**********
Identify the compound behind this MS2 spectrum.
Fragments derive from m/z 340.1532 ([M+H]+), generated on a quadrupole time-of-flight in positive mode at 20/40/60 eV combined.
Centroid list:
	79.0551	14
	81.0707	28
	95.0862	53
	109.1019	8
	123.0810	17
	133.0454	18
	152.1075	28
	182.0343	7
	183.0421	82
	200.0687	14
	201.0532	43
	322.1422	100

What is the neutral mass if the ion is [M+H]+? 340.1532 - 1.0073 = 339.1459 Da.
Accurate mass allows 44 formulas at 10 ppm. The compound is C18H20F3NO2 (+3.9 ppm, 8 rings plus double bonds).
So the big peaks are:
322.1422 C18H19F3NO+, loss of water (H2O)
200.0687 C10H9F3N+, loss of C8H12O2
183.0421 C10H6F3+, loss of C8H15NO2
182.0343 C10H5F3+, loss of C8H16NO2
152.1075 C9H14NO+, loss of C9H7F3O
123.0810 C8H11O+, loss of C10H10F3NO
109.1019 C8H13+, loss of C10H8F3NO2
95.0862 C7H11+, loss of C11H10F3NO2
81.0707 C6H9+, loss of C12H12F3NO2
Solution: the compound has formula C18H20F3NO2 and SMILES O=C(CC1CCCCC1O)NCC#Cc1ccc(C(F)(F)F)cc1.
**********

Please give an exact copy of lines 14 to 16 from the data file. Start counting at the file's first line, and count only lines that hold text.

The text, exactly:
	201.0532	43
	322.1422	100

What is the neutral mass if the ion is [M+H]+? 340.1532 - 1.0073 = 339.1459 Da.